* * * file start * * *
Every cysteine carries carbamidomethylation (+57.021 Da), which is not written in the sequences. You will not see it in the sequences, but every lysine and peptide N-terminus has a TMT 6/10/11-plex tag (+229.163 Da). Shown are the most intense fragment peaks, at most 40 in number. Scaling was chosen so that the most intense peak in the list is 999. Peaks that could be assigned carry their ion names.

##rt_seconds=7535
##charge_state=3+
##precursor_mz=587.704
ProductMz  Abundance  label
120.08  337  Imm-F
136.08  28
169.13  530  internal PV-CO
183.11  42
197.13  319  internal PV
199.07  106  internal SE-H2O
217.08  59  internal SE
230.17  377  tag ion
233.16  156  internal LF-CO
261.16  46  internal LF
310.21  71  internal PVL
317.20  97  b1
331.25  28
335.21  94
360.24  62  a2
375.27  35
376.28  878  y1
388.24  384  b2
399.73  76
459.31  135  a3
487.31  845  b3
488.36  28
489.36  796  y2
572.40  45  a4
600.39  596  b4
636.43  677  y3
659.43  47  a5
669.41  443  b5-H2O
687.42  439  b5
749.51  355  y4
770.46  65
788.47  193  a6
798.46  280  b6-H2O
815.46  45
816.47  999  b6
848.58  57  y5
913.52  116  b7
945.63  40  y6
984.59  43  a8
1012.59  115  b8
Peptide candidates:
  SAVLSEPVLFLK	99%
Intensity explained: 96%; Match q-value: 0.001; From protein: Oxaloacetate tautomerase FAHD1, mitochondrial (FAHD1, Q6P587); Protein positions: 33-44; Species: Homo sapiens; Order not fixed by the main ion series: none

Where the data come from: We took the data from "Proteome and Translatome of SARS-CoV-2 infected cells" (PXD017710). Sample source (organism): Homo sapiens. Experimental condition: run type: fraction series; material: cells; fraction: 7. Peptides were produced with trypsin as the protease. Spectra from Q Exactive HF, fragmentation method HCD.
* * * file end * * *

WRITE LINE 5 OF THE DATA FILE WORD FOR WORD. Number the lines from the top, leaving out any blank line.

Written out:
ProductMz  Abundance  label